Friday, September 02, 2011

Dredging FAQs

Begins on page 33 of the Belle Isle Dredging info.

Copied text from a memo from BT Squared to the City:

August 30, 2011
File No. 25211430.00
City of Monona
F ROM: SCS BT Squared Project Team
S U B J E C T : Dredging Project – FAQ’s

Hydraulic Dredging vs Mechanical Dredging
The dredging process specified in the plans and specifications will be hydraulic dredging, and
not mechanical dredging. Hydraulic dredging will be something like taking a large “shop vac” in
the lagoon on a barge and pumping the muck along with some water from the bottom of the
channel to a dewatering location at Fireman’s Park.

Park Fill Material
Oneida Park is taking the roadway subgrade cut material (~11,000 cubic yards of material). The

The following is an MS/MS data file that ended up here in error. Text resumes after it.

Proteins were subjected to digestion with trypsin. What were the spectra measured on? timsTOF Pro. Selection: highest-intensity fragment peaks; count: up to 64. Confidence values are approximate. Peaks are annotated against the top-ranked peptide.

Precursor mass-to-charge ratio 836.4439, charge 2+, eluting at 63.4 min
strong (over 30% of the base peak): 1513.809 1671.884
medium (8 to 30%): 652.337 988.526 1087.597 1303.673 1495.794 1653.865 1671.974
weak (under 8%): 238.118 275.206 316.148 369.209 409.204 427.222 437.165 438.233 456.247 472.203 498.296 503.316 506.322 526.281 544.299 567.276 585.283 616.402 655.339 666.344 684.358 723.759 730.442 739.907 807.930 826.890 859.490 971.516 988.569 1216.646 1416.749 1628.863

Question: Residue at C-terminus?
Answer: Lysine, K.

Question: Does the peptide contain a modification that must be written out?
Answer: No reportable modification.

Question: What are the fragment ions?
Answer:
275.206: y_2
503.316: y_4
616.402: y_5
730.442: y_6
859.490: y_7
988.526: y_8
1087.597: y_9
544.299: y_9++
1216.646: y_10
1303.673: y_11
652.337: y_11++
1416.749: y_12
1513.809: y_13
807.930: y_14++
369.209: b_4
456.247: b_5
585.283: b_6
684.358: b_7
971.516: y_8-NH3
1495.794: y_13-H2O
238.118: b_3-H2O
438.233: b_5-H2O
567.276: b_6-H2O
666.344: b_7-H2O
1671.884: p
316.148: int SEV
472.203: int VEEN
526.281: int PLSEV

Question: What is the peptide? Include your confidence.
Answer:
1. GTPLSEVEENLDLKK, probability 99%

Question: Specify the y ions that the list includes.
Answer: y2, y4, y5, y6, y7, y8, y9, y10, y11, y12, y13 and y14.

plans for Oneida Park provided by the City of Monona Park and Recreation department with the
feedback from the residents does not allow for placement of the lagoon dredge material.
Park Restoration in Fireman’s Park
Park grading and restoration for Oneida park will not be part of the assessments provided to the
residents for the road project. The dredged material will be pumped to location in Fireman’s
Park that would need minimal site preparation to store the dredged material. No matter where
the dredge material ends up, the site would need to be prepared to accept the material and then
shaped and restored after dewatering. The Fireman’s Park was close to the channels for easy
return of the pumped water, and the site naturally was low and could accept fill without trucking
costs or additional grading that other sites might require.
What grants might be available?
The City applied for a Recreational Boating Fund (RBF) grant through the Wisconsin
Department of Natural Resources. The project scored low and did not receive a grant. To score
high for an RBF grant, dredging projects have to be for navigational channels that benefit the